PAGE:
29 Sep Climate Change Blog Series: Update on the Paris Agreement
This is the eleventh post in the Environmental Law Centre’s new blog series exploring climate change law in Canada. This blog series provides updates on climate change law developments and includes insights from our related law reform research. This blog series is generously funded by the Alberta Law Foundation.
Less than one year ago, in December 2015, states came together in Paris to conclude the Paris Agreement on climate change (see our previous blog on the Paris Agreement here). Key features of the Paris Agreement are to limit the increase in global temperature well below 2.0 degrees Celsius with efforts to limit the change to 1.5 degrees Celsius; and to commit Parties to the Agreement to determine and provide nationally determined contributions (“NDC”) and to regularly report on emissions and implementation efforts.
This blog provides some updates on the current efforts to ratify the Agreement and bring it into force. The Paris Agreement enters into force on the thirtieth day after the date on which at least 55 Parties to the Convention accounting in total for at least an estimated 55 % of the total global greenhouse gas (GHG) emissions have deposited their instruments of ratification, acceptance, approval or accession with the Depository (Art. 21 of the Paris Agreement).
International agreements, conventions or protocols on global environmental issues usually have many hurdles to overcome with the result it can take a significant amount of time before such agreements enter into force. In some cases, the agreements never enter into force. However, the Paris Agreement has the potential to mark a historic moment in international environmental law as entering into force within record time.
Despite only being negotiated in December 2015, it looks as though the agreement could actually come into force any time this year perhaps as soon as October. The current situation could almost be described as a race to push the Paris Agreement into force before the year end and, ideally, before the next Conference of the Parties (CoP) takes place in Marrakesh, Morocco in November 2016.
In total 197 States have agreed to be Parties to the Paris Agreement. United Nations General Secretary Ban Ki-Moon had urged states to ratify the Paris Agreement. One threshold for entry into force was reached on September 21, 2016, when the 55th Party ratified the Agreement. That threshold has now been exceeded and 61 Parties combined GHG emissions of 47.79 % have ratified the Paris Agreement. In addition, on September 28th, India’s Parliament approved ratification of the Paris Agreement and announced that it would be submitting its ratification instrument on October 2 (Mahatma Gandhi’s birth anniversary). With India’s GHG emissions accounting for 4.1 % of global emissions, the second threshold for entry into force (namely, representation of 55% of global GHG emissions) is being approached.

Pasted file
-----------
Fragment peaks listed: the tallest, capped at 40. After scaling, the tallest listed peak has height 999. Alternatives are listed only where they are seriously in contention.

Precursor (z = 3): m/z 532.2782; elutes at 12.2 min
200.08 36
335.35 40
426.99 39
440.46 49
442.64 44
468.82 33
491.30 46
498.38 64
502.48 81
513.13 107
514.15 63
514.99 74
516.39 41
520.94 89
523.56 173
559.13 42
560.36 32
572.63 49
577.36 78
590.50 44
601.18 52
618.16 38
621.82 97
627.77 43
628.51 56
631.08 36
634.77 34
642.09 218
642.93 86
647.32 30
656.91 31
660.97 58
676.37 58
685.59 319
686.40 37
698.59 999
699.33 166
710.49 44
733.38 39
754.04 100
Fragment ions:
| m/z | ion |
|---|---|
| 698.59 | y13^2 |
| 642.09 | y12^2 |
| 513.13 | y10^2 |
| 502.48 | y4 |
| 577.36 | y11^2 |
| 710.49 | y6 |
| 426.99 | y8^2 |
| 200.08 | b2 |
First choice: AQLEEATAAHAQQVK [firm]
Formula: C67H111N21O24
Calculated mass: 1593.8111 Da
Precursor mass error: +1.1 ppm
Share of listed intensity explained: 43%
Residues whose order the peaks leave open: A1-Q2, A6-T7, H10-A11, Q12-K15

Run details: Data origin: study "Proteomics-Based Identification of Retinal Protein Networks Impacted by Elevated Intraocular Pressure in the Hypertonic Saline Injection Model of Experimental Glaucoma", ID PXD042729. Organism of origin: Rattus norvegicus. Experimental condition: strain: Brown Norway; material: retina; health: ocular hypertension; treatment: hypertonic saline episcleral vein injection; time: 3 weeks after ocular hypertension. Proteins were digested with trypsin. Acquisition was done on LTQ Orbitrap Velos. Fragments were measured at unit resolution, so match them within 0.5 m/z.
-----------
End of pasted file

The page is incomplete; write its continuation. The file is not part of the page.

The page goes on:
Parties that have ratified the Paris Agreement include Brazil, Mexico, USA and China.
A period of indetermination in the European Union (EU) on the Paris Agreement came to an abrupt end once EU Member States realized that the Agreement might come into force without them. EU Member States consider it crucial to be among the ratifying states that enable the Paris Agreement to come into force. Otherwise, the EU Member States fear damage to their reputation as climate leaders and their importance in global climate matters. Accordingly, the EU is under pressure to ratify the Paris Agreement and has changed its common ratification process. Instead of the EU ratifying for all Member States together, each EU Member State is ratifying individually and, when the last EU Member State is ready to ratify, the EU itself will also ratify. This altered process enables those EU Member States that are ready for ratification to do so right now instead of waiting until the last state is ready for ratification. In combination, the GHG emissions of the EU Member States accounts for around 10% of global emissions.
Currently, several EU Member States are rushing the Paris Agreement through their parliaments. For instance, Germany has experienced an almost unprecedented fast-tracked cooperation between all important actors (Bundestag and Bundesrat) to get the green light for ratification. In June this year, France ratified the Paris Agreement – the first G20 country to do so. The rush to ratify is based in a late awareness and concern over image as climate leaders. It is also driven by the potential outcome of the US elections in November wherein presidential candidate Donald Trump has indicated a potential withdrawal from the Paris Agreement.
While Canada signed the Paris Agreement in April 2016, there are currently no signs that Canada is close to ratification of the Agreement. This seems a bit surprising given Canada’s historic tendency to follow the US in international matters and the current federal government’s proclaimed interest and enthusiasm to address environmental problems. However, despite being almost 8% (only 4% once India formally commits) shy of the total global GHG emissions threshold needed to ratify, we are hopeful that the Paris Agreement will enter into force within the next couple of months. Further, we hope that Canada will take concrete steps to ratify its participation in the Paris Agreement and take its place as a climate leader on the world stage.